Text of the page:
Abstract: Building on the literature of the political economy of taxation, this article explores the relationship between political competition and tax revenues using a sample of 89 developing countries from 1988 to 2010. Owing to the inertia of tax variables, we estimate a dynamic panel data model using the Blundell and Bond two-step System-GMM. The analysis led to the following results: political competition positively and significantly affects total tax revenues; however, this general pattern differs slightly across the type of taxes; and the net effect of political competition on tax revenues is negative for countries which have adopted fiscal rules.
    Keywords: level of tax revenues, political competition, volatility of tax revenues pages
    Date: 2016
  9. By: Ekaterina Borisova (International center for the study of institutions and development, National research university higher school of economics (Moscow)); Andrei Govorun (International center for the study of institutions and development, National research university higher school of economics (Moscow)); Denis Ivanov (International center for the study of institutions and development, National research university higher school of economics (Moscow))
    Abstract: Does bridging or bonding social capital matter for redistribution preferences? Existing literature demonstrates causal link between measures of social capital and such preferences but does it mostly for developed countries with good enforcement of formal rules and without a distinction between two completely different types of social capital. We argue that welfare state relies on contributions from an immense number of anonymous citizens, thus attitudes towards strangers, i.e. generalized trust and solidarity should be salient. Using two surveys of about 34,000 and 37,000 Russians we prove this proposition showing the importance of the bridging type but not the bonding one. Instrumenting social capital with education, climate and distance from Moscow we deal with endogeneity concerns. Additionally we claim that connection between social capital and redistribution preferences for less developed countries such as Russia could be similar to developed countries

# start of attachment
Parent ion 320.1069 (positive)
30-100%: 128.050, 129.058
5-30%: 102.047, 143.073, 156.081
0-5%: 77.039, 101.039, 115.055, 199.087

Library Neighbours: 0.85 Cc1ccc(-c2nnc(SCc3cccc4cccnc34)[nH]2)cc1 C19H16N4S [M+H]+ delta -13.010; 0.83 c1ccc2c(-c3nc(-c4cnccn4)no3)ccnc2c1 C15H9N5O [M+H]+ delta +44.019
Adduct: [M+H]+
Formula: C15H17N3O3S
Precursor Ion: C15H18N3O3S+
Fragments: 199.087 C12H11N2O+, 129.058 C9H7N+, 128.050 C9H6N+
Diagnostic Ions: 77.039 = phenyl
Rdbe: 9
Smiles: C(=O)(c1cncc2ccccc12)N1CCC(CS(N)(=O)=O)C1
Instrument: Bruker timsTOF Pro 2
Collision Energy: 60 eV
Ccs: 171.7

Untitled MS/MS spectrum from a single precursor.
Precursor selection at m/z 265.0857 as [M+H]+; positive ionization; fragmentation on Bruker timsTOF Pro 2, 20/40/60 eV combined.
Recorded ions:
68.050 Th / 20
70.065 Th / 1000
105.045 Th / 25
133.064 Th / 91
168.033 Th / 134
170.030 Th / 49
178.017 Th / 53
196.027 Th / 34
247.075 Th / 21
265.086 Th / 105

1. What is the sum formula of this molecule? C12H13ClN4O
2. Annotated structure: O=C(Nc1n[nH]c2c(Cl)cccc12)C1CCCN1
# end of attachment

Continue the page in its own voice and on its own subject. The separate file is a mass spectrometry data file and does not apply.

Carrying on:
Keywords: preferences for redistribution; inequality; social capital; trust; corruption; Russia
    JEL: Z13 H10
    Date: 2016–11
  10. By: Kalle Hirvonen; Giulia Mascagni; Keetie Roelen
    Abstract: The reduction of poverty, and more recently inequality, are pressing concerns in many low- and middle-income countries, not in the least as a result of the Sustainable Development Goals committing countries to significant improvements by 2030. Redistribution is important for reaching these goals, and is shaped by countries’ tax and welfare systems. Despite redistribution resulting from the simultaneous effect of revenue collection and public expenditures, policies and analyses of their distributional effects have largely been undertaken from narrow and singular perspectives. In this paper, we aim to jointly assess the distributional effect of taxes and transfers (through social protection) using Ethiopia as a case study. We find that currently Ethiopia’s flagship social protection programme is more effective than income taxation in achieving poverty reduction, while neither policy achieves a sizeable reduction in overall inequality. Overall, our findings provide support for the common belief that social spending is more suitable than taxation to achieve redistribution. We also assessed whether Ethiopia would have the capacity to achieve the desired level of redistribution by applying higher marginal rates on relatively high incomes. Our results suggest that Ethiopia does not currently have the capacity to close the poverty gap, or to fully fund its main safety net programme using domestic income sources alone.
    Keywords: Ethiopia, equity, social protection, income tax, micro-simulation